Genes Previously Associated With AD in AAs
In the seven genes previously associated with AD in AAs, nominally significant associations were observed for a rare LOF variant in MS4A6A observed only in controls (rs140130948, p = 0.013) and an 11 bp ABCA7 deletion (rs567222111, OR = 3.57, p = 0.038) which had an estimated allele frequency (AF) of 1.1% in cases and 0.32% in controls (Table 2). This association remained significant in the mixed model adjusting for relatedness within the sample and including PCs for ancestry (OR = 3.65, p = 0.049). This deletion had a stronger impact on AD risk than the more common 44 bp ABCA7 deletion (rs142076058) which was previously reported to be associated with AD in an AA cohort (OR = 1.81) (Cukier et al., 2016) but not in our sample (OR = 1.27, p = 0.16). The evidence for association with rs567222111 in the replication sample was not significant, but had the same effect direction (OR for the deletion = 1.84, p = 0.22), and the significance in the combined discovery and replication samples was greater than in the discovery sample alone (OR = 2.42, p = 0.022). No LOF variants were observed in AKAP9, COBL, PTK2B, SLC10A2, or ZCWPW1.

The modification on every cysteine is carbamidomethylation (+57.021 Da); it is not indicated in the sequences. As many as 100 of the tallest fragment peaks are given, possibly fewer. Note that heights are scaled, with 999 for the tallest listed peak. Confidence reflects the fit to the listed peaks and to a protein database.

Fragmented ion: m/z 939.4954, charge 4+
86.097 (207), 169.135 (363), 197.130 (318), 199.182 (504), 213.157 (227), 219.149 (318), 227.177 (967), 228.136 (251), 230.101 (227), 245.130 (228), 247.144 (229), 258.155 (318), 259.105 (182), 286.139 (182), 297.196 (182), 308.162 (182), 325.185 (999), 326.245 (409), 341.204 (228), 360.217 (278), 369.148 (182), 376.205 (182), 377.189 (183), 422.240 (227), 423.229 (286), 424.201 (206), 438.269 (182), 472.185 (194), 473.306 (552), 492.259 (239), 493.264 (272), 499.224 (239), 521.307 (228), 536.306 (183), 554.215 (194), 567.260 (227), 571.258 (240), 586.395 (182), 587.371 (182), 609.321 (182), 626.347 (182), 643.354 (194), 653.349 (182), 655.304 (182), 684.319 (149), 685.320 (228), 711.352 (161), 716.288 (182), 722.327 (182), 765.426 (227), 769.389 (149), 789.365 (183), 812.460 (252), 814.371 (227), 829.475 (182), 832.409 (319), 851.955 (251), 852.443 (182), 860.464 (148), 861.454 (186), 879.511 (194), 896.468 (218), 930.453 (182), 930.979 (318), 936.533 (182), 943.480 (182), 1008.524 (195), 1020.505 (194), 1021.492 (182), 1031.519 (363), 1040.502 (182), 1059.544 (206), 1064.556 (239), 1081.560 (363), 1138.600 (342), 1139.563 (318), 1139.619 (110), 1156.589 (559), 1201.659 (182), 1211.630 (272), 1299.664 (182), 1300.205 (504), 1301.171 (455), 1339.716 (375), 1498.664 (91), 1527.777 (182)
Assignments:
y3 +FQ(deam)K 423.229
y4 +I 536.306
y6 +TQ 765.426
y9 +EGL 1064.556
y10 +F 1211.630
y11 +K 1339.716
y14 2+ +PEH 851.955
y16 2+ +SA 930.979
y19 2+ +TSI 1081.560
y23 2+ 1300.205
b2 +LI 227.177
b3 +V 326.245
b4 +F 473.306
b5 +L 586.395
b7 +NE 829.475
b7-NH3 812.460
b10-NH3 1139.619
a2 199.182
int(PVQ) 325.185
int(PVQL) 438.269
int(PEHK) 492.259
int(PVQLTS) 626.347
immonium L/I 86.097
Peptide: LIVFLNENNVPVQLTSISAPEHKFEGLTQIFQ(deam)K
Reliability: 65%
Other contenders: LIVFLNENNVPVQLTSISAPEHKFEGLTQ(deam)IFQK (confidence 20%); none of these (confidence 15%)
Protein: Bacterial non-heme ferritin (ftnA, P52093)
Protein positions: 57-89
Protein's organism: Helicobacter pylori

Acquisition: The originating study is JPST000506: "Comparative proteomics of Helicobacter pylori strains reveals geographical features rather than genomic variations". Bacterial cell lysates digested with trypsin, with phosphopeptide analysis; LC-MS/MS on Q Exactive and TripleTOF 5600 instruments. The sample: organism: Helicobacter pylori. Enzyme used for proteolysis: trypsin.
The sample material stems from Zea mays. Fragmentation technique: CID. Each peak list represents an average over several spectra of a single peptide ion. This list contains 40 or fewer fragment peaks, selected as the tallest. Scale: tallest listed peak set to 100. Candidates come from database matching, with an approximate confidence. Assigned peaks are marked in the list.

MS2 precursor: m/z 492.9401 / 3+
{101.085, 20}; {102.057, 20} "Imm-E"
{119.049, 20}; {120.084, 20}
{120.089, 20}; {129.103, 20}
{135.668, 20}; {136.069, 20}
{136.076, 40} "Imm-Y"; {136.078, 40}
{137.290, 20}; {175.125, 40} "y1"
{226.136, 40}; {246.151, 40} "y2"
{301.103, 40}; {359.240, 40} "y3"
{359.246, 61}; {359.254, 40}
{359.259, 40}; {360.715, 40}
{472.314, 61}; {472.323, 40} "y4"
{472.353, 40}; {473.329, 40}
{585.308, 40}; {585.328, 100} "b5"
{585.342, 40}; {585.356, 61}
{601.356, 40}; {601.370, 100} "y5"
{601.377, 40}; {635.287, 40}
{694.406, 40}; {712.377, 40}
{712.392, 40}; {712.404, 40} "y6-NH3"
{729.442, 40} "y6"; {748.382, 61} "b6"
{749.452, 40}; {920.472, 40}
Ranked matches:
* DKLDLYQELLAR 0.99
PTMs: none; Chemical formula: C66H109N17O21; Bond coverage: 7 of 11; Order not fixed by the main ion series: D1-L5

TABLE 2. Association between AD and loss of function (LOF) variants observed in African American AD genes.